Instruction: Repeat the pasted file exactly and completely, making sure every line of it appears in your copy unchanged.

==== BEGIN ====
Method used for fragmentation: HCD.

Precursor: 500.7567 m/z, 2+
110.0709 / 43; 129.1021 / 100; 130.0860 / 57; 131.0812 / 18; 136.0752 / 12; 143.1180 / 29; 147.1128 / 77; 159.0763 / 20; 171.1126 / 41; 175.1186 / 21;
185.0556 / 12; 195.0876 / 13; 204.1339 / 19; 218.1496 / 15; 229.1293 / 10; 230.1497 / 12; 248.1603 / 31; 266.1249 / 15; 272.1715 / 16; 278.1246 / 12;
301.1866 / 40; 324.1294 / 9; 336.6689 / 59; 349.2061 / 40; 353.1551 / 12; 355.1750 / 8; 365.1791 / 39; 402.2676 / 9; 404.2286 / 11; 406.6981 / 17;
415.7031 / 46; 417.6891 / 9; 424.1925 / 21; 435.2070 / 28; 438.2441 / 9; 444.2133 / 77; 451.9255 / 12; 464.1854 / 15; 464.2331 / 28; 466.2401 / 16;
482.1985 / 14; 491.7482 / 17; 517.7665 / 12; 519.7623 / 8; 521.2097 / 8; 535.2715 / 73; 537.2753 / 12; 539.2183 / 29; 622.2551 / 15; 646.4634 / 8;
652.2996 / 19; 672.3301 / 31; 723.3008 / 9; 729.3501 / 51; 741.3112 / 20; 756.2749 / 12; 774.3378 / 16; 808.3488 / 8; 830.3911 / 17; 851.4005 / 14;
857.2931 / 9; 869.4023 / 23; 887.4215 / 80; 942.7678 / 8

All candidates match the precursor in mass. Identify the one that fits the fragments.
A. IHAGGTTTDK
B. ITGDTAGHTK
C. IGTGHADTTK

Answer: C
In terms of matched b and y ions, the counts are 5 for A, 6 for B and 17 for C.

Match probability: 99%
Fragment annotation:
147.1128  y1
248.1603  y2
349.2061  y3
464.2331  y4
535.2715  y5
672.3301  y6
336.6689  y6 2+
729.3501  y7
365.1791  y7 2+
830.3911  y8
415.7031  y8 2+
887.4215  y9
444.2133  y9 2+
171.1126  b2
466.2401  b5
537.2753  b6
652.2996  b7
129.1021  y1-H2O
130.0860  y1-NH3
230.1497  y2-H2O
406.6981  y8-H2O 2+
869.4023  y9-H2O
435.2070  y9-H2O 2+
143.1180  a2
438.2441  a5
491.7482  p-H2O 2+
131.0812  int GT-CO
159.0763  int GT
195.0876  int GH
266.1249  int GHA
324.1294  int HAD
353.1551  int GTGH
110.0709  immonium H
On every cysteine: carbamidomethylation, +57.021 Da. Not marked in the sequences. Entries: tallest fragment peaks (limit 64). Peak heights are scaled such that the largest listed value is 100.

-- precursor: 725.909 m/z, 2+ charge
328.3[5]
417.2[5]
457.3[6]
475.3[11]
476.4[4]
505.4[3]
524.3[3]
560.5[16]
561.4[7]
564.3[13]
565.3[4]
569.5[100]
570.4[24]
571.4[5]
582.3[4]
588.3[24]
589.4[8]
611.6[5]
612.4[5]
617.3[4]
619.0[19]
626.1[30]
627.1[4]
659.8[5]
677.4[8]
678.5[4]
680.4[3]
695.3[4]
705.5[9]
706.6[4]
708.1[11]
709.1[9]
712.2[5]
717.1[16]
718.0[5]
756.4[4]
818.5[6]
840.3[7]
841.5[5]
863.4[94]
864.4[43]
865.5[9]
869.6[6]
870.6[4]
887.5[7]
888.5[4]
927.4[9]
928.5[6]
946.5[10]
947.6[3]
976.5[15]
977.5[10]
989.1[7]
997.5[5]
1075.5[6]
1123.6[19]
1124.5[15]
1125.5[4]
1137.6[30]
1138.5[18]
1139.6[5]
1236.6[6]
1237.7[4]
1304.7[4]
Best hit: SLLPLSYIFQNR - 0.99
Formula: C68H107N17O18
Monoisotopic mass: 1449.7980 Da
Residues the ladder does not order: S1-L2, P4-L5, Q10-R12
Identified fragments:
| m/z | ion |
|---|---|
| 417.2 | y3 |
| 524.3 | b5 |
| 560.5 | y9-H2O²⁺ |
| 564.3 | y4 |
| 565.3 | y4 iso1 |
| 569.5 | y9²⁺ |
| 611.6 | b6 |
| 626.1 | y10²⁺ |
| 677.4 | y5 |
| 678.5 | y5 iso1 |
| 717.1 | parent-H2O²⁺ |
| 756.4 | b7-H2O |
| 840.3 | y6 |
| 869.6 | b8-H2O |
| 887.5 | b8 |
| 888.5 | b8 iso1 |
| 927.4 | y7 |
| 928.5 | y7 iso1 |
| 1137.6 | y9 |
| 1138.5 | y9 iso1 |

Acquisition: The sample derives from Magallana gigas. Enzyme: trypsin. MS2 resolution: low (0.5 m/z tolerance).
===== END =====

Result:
Method used for fragmentation: HCD.

Precursor: 500.7567 m/z, 2+
110.0709 / 43; 129.1021 / 100; 130.0860 / 57; 131.0812 / 18; 136.0752 / 12; 143.1180 / 29; 147.1128 / 77; 159.0763 / 20; 171.1126 / 41; 175.1186 / 21;
185.0556 / 12; 195.0876 / 13; 204.1339 / 19; 218.1496 / 15; 229.1293 / 10; 230.1497 / 12; 248.1603 / 31; 266.1249 / 15; 272.1715 / 16; 278.1246 / 12;
301.1866 / 40; 324.1294 / 9; 336.6689 / 59; 349.2061 / 40; 353.1551 / 12; 355.1750 / 8; 365.1791 / 39; 402.2676 / 9; 404.2286 / 11; 406.6981 / 17;
415.7031 / 46; 417.6891 / 9; 424.1925 / 21; 435.2070 / 28; 438.2441 / 9; 444.2133 / 77; 451.9255 / 12; 464.1854 / 15; 464.2331 / 28; 466.2401 / 16;
482.1985 / 14; 491.7482 / 17; 517.7665 / 12; 519.7623 / 8; 521.2097 / 8; 535.2715 / 73; 537.2753 / 12; 539.2183 / 29; 622.2551 / 15; 646.4634 / 8;
652.2996 / 19; 672.3301 / 31; 723.3008 / 9; 729.3501 / 51; 741.3112 / 20; 756.2749 / 12; 774.3378 / 16; 808.3488 / 8; 830.3911 / 17; 851.4005 / 14;
857.2931 / 9; 869.4023 / 23; 887.4215 / 80; 942.7678 / 8

All candidates match the precursor in mass. Identify the one that fits the fragments.
A. IHAGGTTTDK
B. ITGDTAGHTK
C. IGTGHADTTK

Answer: C
In terms of matched b and y ions, the counts are 5 for A, 6 for B and 17 for C.

Match probability: 99%
Fragment annotation:
147.1128  y1
248.1603  y2
349.2061  y3
464.2331  y4
535.2715  y5
672.3301  y6
336.6689  y6 2+
729.3501  y7
365.1791  y7 2+
830.3911  y8
415.7031  y8 2+
887.4215  y9
444.2133  y9 2+
171.1126  b2
466.2401  b5
537.2753  b6
652.2996  b7
129.1021  y1-H2O
130.0860  y1-NH3
230.1497  y2-H2O
406.6981  y8-H2O 2+
869.4023  y9-H2O
435.2070  y9-H2O 2+
143.1180  a2
438.2441  a5
491.7482  p-H2O 2+
131.0812  int GT-CO
159.0763  int GT
195.0876  int GH
266.1249  int GHA
324.1294  int HAD
353.1551  int GTGH
110.0709  immonium H
On every cysteine: carbamidomethylation, +57.021 Da. Not marked in the sequences. Entries: tallest fragment peaks (limit 64). Peak heights are scaled such that the largest listed value is 100.

-- precursor: 725.909 m/z, 2+ charge
328.3[5]
417.2[5]
457.3[6]
475.3[11]
476.4[4]
505.4[3]
524.3[3]
560.5[16]
561.4[7]
564.3[13]
565.3[4]
569.5[100]
570.4[24]
571.4[5]
582.3[4]
588.3[24]
589.4[8]
611.6[5]
612.4[5]
617.3[4]
619.0[19]
626.1[30]
627.1[4]
659.8[5]
677.4[8]
678.5[4]
680.4[3]
695.3[4]
705.5[9]
706.6[4]
708.1[11]
709.1[9]
712.2[5]
717.1[16]
718.0[5]
756.4[4]
818.5[6]
840.3[7]
841.5[5]
863.4[94]
864.4[43]
865.5[9]
869.6[6]
870.6[4]
887.5[7]
888.5[4]
927.4[9]
928.5[6]
946.5[10]
947.6[3]
976.5[15]
977.5[10]
989.1[7]
997.5[5]
1075.5[6]
1123.6[19]
1124.5[15]
1125.5[4]
1137.6[30]
1138.5[18]
1139.6[5]
1236.6[6]
1237.7[4]
1304.7[4]
Best hit: SLLPLSYIFQNR - 0.99
Formula: C68H107N17O18
Monoisotopic mass: 1449.7980 Da
Residues the ladder does not order: S1-L2, P4-L5, Q10-R12
Identified fragments:
| m/z | ion |
|---|---|
| 417.2 | y3 |
| 524.3 | b5 |
| 560.5 | y9-H2O²⁺ |
| 564.3 | y4 |
| 565.3 | y4 iso1 |
| 569.5 | y9²⁺ |
| 611.6 | b6 |
| 626.1 | y10²⁺ |
| 677.4 | y5 |
| 678.5 | y5 iso1 |
| 717.1 | parent-H2O²⁺ |
| 756.4 | b7-H2O |
| 840.3 | y6 |
| 869.6 | b8-H2O |
| 887.5 | b8 |
| 888.5 | b8 iso1 |
| 927.4 | y7 |
| 928.5 | y7 iso1 |
| 1137.6 | y9 |
| 1138.5 | y9 iso1 |

Acquisition: The sample derives from Magallana gigas. Enzyme: trypsin. MS2 resolution: low (0.5 m/z tolerance).